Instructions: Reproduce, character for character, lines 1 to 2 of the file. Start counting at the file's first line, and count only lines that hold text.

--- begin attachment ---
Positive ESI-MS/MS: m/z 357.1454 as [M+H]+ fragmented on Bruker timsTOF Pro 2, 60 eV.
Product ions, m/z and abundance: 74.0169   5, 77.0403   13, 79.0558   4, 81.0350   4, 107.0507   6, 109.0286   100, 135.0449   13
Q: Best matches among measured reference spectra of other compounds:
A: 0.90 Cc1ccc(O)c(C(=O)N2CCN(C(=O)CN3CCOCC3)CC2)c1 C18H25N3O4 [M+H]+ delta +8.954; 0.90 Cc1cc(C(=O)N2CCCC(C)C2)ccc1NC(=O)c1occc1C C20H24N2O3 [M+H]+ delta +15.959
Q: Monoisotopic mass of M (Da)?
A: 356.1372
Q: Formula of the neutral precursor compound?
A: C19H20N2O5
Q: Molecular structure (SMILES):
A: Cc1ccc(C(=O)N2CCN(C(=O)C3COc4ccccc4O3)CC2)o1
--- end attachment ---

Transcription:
Positive ESI-MS/MS: m/z 357.1454 as [M+H]+ fragmented on Bruker timsTOF Pro 2, 60 eV.
Product ions, m/z and abundance: 74.0169   5, 77.0403   13, 79.0558   4, 81.0350   4, 107.0507   6, 109.0286   100, 135.0449   13